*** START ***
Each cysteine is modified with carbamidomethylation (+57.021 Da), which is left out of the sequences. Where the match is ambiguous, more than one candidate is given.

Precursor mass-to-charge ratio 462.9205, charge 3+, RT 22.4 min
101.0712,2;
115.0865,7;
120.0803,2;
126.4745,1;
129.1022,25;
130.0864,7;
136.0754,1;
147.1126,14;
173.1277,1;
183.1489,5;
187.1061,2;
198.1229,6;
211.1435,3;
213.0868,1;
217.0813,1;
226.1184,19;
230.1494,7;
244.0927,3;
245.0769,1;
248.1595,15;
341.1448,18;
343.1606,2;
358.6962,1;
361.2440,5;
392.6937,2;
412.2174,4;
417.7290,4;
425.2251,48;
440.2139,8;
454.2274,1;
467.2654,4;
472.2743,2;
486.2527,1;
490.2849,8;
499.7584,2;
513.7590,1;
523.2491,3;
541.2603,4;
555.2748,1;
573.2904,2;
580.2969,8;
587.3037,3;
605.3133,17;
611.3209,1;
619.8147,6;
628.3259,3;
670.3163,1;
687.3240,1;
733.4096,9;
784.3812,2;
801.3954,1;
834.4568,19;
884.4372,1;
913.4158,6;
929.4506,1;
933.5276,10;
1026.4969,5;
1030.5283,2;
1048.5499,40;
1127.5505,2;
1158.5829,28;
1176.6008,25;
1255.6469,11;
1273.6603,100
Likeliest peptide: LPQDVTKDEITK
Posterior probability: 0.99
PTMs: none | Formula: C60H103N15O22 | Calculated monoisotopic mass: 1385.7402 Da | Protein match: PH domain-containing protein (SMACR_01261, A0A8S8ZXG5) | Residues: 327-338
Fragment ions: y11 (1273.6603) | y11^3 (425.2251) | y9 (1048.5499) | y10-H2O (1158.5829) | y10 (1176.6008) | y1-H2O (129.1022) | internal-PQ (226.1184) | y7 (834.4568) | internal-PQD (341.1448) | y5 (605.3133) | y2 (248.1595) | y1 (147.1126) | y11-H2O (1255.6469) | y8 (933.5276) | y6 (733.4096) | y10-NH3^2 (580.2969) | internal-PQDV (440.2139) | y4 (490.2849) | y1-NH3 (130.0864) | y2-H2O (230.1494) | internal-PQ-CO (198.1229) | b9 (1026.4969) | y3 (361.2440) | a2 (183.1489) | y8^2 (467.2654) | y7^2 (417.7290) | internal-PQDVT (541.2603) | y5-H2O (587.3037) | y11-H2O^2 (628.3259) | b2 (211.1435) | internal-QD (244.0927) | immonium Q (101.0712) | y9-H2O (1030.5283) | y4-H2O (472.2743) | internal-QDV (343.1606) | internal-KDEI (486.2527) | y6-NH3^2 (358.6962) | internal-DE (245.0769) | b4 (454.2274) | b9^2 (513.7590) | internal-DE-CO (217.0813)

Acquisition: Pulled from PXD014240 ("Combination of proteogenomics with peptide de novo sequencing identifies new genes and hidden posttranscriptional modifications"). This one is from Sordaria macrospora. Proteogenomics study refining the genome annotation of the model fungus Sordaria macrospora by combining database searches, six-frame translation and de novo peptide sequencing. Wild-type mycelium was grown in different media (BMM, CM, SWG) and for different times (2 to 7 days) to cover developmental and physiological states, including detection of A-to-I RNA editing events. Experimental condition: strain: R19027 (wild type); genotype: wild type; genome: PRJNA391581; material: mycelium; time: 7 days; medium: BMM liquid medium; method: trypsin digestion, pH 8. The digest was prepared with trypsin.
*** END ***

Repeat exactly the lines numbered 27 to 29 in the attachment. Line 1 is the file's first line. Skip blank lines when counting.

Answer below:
392.6937,2;
412.2174,4;
417.7290,4;